RTC Moves Recruit Initial 14-day ROM out of Fort McCoy

US Navy

After an 8-month joint-service endeavor between Recruit Training Command (RTC) and Fort McCoy, a U.S. Army training center in western Wisconsin, RTC began moving the command’s recruit restriction of movement (ROM) site from Ft. McCoy to RTC’s facilities April 19.

GREAT LAKES (NNS) – After an 8-month joint-service endeavor between Recruit Training Command (RTC) and Fort McCoy, a U.S. Army training center in western Wisconsin, RTC began moving the command’s recruit restriction of movement (ROM) site from Ft. McCoy to RTC’s facilities April 19.

The command’s ROM site had been located at Ft. McCoy since August 2020.

“We are grateful to the Fort McCoy Army leadership for their outstanding support that enabled us to achieve our mission,” said Capt. Erik Thors, commanding officer, RTC. “We could not have achieved the same level of success we did without Fort McCoy and multiple Navy commands who provided personnel support.”

RTC began housing incoming recruits on site April 19 to execute their initial 14-day ROM prior to beginning boot camp at RTC.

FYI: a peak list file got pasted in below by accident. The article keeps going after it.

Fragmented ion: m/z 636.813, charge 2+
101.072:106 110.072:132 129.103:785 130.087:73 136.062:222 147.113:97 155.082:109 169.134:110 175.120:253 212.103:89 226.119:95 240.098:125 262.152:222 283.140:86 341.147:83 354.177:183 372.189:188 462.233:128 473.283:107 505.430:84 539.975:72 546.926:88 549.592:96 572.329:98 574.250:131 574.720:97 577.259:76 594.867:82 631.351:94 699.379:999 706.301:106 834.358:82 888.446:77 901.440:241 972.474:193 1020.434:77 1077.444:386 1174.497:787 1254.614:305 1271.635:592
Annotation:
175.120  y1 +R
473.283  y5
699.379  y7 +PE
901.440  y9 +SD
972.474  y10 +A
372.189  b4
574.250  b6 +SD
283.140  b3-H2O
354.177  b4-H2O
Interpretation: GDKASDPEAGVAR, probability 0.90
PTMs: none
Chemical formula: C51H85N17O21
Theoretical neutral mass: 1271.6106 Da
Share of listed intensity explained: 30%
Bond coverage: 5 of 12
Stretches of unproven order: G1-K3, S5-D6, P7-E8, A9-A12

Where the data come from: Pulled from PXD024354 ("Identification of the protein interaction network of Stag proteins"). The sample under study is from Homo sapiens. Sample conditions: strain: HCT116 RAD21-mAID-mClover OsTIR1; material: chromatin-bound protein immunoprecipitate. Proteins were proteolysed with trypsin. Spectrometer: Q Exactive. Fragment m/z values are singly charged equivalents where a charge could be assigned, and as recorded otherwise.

Executing ROM at RTC provides leadership more flexibility regarding staff schedules. It also allows supporting Sailors to return to their parent commands after months of hard work away from their families to support the RTC mission.

“The transition of ROM operations from Fort McCoy to RTC is an important first step to normalizing training operations during the pandemic,” said Rear. Adm. Jamie Sands III, commander, Naval Service Training Command. “We could not have successfully trained new recruits during these past eight months without the help and support of Fort McCoy, the Army, the Wisconsin National Guard, and the hard work and flexibility of RTC’s staff.”

RTC continues to work with medical experts to ensure it can train recruits while preventing the transmission of COVID-19.

Boot camp is approximately eight weeks and all enlistees into the U.S. Navy begin their careers at the command. Training includes physical fitness, seamanship, firearms, firefighting and shipboard damage control along with lessons in Navy heritage and core values, teamwork and discipline. More than 40,000 recruits train annually at the Navy’s only boot camp.

For more news from Recruit Training Command, visit www.navy.mil/local/rtc .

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